Ukraine’s End-Game: Diplomatic Solution After Or No-Invasion

In late January, as Western countries escalated their rhetoric about an “imminent invasion” by Russia, Ukrainian President Volodymyr Zelenskyy questioned this narrative at a press conference with foreign reporters. “I’m the president of Ukraine and I’m based here and I think I know the details better here,” he said following his phone call with US President Joe Biden.

So what to expect about this warmongering narratives, panic and media hysteria which prevails everywhere except in Ukraine.

Nimetön piirustus (1)

Image source: BILD

Some background

The Russian Federation has deployed land, air and naval forces that give the Kremlin a range of possibilities should it seek to initiate military action.  The US has warned war every day , now it should begin straight after Olympics.  US has perhaps forgotten, unlike the Ukrainians, that the latest war began already 2014. 

Just after 2004 Orange Revolution Ukraine took course towards Nato and EU, the new leadership had popular backing to fulfill fast forward hopes its policy. Instead of the fast forward progress scenarios the outcome has been a totally different crisis scenarios including possible confrontation between Ukraine and Russia, a new dispute over the supply of Russian natural gas to and via Ukraine, different ethnic tensions with minorities and of course declining economy with all social impact.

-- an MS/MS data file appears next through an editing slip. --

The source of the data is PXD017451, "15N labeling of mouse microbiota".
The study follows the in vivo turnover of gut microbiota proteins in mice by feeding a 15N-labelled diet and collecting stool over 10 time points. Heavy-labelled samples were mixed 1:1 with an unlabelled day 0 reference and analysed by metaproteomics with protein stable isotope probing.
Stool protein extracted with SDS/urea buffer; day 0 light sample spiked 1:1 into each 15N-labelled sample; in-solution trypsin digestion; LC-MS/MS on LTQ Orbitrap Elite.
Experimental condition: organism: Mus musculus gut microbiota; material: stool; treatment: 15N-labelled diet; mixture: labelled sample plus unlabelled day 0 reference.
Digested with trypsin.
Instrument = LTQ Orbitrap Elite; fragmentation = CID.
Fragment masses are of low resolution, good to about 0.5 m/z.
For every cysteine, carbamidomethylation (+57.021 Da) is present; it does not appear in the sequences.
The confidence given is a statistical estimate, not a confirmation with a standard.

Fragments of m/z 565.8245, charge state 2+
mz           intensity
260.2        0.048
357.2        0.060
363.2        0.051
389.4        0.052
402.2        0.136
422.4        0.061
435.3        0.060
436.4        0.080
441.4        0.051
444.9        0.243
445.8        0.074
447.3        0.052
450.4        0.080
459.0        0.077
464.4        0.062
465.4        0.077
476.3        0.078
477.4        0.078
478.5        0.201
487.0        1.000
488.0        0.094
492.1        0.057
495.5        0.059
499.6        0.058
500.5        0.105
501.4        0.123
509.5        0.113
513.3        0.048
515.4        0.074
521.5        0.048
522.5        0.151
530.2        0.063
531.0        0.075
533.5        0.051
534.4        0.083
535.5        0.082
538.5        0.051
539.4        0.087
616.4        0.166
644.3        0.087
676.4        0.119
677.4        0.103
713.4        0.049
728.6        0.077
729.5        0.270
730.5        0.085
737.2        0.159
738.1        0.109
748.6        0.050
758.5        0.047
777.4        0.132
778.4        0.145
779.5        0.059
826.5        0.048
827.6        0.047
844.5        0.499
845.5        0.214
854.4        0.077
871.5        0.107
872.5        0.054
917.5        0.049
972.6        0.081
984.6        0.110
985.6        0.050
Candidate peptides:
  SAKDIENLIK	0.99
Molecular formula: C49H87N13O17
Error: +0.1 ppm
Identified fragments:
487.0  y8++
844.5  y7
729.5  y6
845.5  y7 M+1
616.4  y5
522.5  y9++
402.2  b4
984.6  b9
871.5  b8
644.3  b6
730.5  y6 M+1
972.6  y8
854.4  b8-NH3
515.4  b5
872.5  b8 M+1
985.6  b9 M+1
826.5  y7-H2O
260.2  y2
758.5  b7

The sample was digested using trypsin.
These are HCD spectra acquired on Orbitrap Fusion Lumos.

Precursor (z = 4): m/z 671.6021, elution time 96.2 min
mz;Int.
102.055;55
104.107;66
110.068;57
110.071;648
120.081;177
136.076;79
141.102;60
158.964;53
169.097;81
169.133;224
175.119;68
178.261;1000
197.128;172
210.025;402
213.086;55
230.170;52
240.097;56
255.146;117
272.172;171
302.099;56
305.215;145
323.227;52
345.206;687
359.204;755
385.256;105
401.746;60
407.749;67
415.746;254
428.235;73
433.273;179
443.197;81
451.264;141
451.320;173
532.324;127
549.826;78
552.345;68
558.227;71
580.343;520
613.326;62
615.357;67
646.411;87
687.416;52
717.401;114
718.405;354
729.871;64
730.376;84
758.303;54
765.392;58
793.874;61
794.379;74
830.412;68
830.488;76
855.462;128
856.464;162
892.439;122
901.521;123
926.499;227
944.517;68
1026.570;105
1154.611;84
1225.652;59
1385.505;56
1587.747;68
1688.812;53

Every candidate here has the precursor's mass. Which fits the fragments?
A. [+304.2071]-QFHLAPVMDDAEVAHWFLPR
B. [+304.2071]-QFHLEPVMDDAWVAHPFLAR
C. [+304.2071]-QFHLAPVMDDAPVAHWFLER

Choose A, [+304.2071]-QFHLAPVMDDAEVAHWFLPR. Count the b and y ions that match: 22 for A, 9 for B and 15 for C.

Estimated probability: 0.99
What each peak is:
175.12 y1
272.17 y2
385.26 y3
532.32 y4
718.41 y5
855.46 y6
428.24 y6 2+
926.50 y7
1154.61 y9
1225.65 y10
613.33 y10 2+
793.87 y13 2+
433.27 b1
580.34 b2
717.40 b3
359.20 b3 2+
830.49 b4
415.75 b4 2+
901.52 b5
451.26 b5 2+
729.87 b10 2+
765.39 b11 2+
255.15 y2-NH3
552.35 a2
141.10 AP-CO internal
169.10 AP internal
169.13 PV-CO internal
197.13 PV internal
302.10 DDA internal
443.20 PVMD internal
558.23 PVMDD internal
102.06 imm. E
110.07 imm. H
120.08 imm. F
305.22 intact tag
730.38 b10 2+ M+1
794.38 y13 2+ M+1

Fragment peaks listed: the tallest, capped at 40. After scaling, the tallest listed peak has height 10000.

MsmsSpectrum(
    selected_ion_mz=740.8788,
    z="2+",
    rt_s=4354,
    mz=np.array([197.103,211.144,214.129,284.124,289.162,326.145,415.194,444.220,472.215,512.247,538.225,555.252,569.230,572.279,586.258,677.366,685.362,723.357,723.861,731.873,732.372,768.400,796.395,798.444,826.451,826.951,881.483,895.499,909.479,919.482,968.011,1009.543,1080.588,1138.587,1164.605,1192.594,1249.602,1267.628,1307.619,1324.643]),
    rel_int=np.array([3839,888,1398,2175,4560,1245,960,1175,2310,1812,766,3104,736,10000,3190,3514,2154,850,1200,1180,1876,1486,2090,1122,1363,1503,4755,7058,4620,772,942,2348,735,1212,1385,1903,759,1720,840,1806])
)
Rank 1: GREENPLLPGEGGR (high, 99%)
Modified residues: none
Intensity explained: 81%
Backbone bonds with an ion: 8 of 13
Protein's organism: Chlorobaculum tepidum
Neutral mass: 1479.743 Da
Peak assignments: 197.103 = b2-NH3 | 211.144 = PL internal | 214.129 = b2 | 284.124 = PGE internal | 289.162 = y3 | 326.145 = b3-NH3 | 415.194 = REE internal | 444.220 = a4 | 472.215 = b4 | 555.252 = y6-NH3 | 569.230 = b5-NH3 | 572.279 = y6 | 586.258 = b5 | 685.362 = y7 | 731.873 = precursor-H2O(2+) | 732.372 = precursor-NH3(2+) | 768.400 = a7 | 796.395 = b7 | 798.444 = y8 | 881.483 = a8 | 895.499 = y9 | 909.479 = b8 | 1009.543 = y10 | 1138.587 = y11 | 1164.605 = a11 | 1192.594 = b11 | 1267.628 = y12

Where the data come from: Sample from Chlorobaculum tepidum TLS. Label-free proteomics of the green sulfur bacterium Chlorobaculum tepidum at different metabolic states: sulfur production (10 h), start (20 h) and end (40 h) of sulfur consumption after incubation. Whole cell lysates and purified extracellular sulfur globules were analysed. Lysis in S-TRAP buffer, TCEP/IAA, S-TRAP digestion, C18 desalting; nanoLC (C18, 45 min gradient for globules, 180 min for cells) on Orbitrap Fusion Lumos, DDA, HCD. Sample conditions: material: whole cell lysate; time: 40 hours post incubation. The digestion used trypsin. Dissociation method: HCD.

US had big role especialy with Euromaidan 2013-14 when it began openly training the battalions – notably the neo-Nazi Azov battalion.  These far-right elements came well-armed paramilitary organization with thousands of members, and Members of Parliament; Right Sector became the symbol of the brute force at Euromaidan. Neo-Nazis have their big influence also today both in Ukraine’s political sphere as well in military forntline against separatist regions.  

Peoples in Ukraine vote

Peoples in Ukraine vote

Some scenarios

I see four possible military scenarios for the current conflict in Ukraine:

Scenario 1: Full-scale invasion

With full invasion approach all of those forces around Ukraine as well air units located further north would seek to defeat Ukraine militarily; attacking from Russia, Belarus, Crimea and Transdnistria with separatist forces. They would use recent experience in combat operations in Syria to defeat any popular insurgency against Russian forces.  This scenario costs too much politically and economically especially as it would lead to long guerilla warfare.  

Scenario 2: Decapitation

In the decapitation approach, Russian military and security forces would seek to remove the current government and state powers in order to insert replace them with people more favorable to (and owned by) Moscow.  This alternative is very challenging to implement. 

Scenario 3: Secure separist regions